“We’re going to focus on the issues, whether it be women’s reproductive rights, the rights of labor, climate change, and above all of health care,” he said on MSNBC’s “Morning Joe.” “We’re going to show the American people how damaging this nominee, who said proudly, I guess, that she would follow Antonin Scalia, whose philosophy would turn the clock back 100 years.”

Democrats, he said, plan to tell stories of people from their own states or other states to show how Supreme Court decisions could affect Americans’ lives. 

Regarding speculation that Democrats would expand the Supreme Court if they win the presidency and take back the Senate, Schumer said he doesn’t want to discuss that scenario now, but said “everything will be on the table” if that happens. 

Witness table set for Barrett

The witness table is set for Supreme Court nominee Judge Amy Coney Barrett to testify before the Senate Judiciary Committee on Oct. 12, 2020.Alex Edelman / Pool via Getty Images

Several senators in both parties expected to participate virtually because of Covid-19

Several senators on the Senate Judiciary Committee are planning to attend the Barrett hearings virtually because they have either tested positive for Covid-19 or they are concerned they could be infected by others. 

Sen. Thom Tillis, R-N.C., who recently tested positive for Covid-19, remains in quarantine and will appear virtually at least for the first day Monday. Sen. Mike Lee, R-Utah, tested positive for the disease recently and his office said his doctor would tell him Monday morning whether it would be safe for him to attend in person. Sen. Ted Cruz, R-Texas, has tested negative for Covid-19, but remains in isolation because of his contact with an infected person, and would appear virtually on Monday. 

Most of the other Republicans are expected to appear in person. 

As for Democrats on the committee, Sen. Kamala Harris, D-Calif., the 2020 Democratic vice presidential nominee, plans to attend virtually from her Senate office because of concerns about the lack of safety precautions. Sen. Patrick Leahy, D-Vt., will appear virtually because he’s nervous the GOP chairman, Sen. Lindsey Graham of South Carolina, wasn’t tested ahead of the hearings.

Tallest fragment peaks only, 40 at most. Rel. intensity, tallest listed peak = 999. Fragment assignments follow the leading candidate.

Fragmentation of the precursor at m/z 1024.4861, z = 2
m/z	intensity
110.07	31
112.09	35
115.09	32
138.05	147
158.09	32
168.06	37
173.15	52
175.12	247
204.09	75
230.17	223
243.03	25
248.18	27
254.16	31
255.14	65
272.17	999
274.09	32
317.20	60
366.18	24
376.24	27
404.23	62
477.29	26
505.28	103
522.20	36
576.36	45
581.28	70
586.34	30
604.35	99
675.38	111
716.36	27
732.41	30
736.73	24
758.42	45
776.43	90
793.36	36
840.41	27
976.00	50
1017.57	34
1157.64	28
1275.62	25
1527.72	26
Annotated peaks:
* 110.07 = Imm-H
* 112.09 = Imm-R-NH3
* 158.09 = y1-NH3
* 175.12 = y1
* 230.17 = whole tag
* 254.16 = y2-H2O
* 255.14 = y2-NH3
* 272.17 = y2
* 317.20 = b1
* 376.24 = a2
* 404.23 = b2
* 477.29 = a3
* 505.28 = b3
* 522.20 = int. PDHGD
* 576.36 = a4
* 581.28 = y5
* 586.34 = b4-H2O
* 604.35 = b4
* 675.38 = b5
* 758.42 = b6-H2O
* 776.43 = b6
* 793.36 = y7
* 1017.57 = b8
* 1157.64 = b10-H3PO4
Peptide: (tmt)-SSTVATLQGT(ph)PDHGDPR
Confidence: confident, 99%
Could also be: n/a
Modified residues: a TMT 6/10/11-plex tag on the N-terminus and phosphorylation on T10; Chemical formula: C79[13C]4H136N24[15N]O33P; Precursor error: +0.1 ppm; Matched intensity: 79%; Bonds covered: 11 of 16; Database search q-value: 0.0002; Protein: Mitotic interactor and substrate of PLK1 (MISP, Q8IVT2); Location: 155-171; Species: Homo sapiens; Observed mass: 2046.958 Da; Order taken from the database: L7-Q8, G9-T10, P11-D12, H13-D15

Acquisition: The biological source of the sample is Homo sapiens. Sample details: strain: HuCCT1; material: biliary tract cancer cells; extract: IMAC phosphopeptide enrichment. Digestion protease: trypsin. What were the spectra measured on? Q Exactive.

Some Democrats will appear in person and it was unclear whether others also planned to participate remotely. 

Barrett to tell senators that courts are ‘not designed to solve every problem’

Barrett will tell the Senate Judiciary Committee on Monday that serving on the Supreme Court “was not a position I had sought out, and I thought carefully before accepting,” according to a copy of her opening statement obtained by NBC News.

Barrett does not mention her conservatism or her religious views in the four-page statement, and will instead tell senators that courts are “not designed to solve every problem or right every wrong in our public life.”

“Courts have a vital responsibility to enforce the rule of law, which is critical to a free society,” Barrett will say, after discussing her experience clerking for the late Supreme Court Justice Antonin Scalia.

Read more about this week’s hearings and see her full opening statement.

The stakes are high in the Senate this week

The stakes are high for both sides during Amy Coney Barrett’s confirmation hearings this week.

Barrett’s confirmation would cement conservative control of the nation’s highest court, giving them a 6-3 advantage. At 48-years-old, Barrett would become the youngest member of the court and would potentially be able to serve for decades.

A devout Catholic, Barrett has the backing of evangelicals who consider her a likely vote to overturn the Roe v. Wade abortion decision. Democrats have said she’s also likely to side against the Affordable Care Act. The high court is scheduled to hear that case on Nov. 10th.

Republicans don’t have much margin for error. Two Republican senators, Lisa Murkowski of Alaska and Susan Collins of Maine, have said they wouldn’t vote for any nominee given the proximity to the presidential election.

That leaves Republicans with 51 votes — just enough to confirm Barrett, barring defections or illness. If there’s a 50-50 tie, Vice President Mike Pence could break it.

Read more on what to expect from this week’s hearings.